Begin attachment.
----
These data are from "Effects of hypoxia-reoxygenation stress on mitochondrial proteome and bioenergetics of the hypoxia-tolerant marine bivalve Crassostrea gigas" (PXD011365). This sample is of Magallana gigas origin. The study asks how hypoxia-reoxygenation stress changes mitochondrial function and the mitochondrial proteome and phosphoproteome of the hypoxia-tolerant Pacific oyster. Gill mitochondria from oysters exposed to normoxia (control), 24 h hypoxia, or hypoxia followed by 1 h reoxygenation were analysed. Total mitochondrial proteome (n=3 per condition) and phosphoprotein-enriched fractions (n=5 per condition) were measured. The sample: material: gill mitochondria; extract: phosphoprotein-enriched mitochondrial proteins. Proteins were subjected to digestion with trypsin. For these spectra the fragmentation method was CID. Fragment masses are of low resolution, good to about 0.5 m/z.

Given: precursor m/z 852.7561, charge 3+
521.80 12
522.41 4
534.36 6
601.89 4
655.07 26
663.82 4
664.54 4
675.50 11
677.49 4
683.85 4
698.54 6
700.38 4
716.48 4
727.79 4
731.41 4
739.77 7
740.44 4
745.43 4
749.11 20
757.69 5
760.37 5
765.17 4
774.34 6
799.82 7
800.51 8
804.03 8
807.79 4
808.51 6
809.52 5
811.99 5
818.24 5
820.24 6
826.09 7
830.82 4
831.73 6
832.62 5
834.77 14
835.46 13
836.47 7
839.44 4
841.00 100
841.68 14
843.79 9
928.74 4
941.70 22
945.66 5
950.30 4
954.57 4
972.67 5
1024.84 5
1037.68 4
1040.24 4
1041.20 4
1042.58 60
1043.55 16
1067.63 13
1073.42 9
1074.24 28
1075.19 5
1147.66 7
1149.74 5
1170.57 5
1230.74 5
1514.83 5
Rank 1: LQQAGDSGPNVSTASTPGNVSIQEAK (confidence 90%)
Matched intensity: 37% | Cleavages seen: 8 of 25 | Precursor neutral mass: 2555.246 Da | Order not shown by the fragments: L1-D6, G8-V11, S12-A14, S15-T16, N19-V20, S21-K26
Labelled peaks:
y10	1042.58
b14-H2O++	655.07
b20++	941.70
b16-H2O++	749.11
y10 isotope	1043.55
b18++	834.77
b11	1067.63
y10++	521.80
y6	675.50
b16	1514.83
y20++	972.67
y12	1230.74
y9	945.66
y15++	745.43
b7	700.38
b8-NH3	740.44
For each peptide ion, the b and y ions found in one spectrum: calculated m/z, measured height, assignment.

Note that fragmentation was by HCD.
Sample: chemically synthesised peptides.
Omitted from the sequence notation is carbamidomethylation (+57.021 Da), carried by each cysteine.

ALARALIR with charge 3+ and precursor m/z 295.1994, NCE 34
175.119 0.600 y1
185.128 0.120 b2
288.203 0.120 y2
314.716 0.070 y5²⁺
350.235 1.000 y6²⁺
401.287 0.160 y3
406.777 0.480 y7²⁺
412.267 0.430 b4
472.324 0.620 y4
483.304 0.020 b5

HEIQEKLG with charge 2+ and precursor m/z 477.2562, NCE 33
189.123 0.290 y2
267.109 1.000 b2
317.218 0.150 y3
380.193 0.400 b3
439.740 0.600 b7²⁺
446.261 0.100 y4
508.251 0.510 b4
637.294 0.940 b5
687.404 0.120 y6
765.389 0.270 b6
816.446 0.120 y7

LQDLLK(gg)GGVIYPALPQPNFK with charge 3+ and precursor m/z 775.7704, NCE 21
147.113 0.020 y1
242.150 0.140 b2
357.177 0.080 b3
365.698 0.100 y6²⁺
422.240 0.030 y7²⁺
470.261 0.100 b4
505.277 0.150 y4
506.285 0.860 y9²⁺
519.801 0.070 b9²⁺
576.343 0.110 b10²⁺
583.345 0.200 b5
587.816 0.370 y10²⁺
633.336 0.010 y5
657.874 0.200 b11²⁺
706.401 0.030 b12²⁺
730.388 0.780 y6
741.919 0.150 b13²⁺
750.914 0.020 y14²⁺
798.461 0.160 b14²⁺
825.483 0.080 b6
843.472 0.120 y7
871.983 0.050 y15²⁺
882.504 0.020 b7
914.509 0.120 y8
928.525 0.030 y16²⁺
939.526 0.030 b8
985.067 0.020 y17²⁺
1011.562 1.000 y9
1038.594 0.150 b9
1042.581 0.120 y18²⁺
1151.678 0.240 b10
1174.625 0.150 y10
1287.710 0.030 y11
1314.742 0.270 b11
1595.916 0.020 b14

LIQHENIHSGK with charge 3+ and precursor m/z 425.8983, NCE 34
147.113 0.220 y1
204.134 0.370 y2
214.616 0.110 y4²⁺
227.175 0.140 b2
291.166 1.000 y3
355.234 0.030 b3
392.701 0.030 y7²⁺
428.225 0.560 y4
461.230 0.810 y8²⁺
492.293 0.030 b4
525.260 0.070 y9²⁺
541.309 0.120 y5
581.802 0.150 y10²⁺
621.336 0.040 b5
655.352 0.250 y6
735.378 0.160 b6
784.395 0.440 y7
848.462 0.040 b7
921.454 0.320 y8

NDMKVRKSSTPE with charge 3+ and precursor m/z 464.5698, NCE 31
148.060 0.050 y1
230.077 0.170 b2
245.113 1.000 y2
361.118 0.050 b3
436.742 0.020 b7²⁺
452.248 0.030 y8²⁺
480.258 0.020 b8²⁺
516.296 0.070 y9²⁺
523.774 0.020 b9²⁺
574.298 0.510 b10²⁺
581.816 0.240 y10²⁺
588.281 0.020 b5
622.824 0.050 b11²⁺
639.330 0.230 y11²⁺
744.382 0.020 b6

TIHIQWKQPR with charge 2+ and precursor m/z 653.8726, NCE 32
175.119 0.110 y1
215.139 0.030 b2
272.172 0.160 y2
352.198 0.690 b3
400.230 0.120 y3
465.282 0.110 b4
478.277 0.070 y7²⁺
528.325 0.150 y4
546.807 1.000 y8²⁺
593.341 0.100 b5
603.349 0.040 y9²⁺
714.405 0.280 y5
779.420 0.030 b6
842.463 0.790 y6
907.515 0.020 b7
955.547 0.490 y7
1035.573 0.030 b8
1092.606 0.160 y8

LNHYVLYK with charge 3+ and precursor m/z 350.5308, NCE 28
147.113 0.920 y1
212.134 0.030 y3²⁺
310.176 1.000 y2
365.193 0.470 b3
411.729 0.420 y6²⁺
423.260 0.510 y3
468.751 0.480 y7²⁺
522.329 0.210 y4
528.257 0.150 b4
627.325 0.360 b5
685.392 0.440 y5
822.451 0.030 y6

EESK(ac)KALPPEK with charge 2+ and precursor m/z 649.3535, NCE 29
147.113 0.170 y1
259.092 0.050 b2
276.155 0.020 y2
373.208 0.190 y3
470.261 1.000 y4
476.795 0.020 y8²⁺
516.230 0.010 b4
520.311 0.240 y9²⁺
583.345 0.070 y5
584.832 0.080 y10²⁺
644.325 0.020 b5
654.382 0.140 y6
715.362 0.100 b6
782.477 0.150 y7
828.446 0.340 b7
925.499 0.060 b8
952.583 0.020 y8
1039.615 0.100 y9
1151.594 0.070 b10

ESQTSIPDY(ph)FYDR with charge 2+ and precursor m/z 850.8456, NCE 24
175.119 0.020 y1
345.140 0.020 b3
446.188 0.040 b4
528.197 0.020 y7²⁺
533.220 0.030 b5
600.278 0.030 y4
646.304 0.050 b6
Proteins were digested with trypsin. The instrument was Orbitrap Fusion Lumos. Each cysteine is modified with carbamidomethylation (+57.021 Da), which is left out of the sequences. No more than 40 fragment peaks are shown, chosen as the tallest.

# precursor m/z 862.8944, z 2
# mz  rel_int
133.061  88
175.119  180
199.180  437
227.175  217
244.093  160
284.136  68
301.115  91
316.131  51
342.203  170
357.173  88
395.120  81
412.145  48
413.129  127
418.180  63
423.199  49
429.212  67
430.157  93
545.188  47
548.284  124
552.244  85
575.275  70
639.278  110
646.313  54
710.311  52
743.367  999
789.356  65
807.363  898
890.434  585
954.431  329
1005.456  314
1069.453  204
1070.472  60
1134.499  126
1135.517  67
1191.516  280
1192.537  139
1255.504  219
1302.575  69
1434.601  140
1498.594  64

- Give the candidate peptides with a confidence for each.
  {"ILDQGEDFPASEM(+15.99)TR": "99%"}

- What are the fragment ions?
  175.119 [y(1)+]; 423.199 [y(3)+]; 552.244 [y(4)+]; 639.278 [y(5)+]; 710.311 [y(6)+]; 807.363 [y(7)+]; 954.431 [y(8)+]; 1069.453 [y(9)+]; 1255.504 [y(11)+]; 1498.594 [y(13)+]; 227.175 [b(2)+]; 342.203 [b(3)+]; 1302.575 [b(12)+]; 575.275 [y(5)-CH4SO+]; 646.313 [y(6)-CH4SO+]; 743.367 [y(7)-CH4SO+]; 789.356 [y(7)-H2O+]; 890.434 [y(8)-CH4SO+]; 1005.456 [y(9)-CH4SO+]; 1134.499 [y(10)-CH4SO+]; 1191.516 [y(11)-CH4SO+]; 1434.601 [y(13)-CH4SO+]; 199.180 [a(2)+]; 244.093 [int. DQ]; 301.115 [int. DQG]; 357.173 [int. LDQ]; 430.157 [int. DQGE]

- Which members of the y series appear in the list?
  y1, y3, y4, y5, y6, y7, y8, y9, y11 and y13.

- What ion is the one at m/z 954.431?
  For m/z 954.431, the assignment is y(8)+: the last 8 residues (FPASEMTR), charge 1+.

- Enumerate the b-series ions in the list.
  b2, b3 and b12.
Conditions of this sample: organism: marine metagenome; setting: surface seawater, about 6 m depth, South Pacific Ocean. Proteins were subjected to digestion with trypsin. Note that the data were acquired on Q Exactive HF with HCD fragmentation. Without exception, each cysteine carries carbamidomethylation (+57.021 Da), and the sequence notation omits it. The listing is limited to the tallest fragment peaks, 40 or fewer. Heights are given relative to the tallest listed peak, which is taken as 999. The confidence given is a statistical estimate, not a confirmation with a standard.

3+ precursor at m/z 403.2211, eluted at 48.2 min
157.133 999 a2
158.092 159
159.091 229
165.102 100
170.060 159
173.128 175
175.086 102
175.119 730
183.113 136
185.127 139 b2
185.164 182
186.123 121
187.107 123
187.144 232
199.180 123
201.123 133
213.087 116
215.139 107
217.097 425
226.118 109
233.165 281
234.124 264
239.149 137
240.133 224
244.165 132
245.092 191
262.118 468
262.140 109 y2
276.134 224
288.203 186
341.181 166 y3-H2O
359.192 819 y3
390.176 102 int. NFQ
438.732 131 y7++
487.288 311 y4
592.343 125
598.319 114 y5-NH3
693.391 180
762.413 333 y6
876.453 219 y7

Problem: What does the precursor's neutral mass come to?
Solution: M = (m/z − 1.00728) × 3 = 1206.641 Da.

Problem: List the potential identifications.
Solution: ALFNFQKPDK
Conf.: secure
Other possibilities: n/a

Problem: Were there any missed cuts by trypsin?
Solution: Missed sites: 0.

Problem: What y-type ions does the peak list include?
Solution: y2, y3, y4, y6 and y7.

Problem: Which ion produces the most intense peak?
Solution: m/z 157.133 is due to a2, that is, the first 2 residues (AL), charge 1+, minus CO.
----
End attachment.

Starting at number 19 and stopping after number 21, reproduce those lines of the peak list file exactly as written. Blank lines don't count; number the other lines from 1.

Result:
740.44 4
745.43 4
749.11 20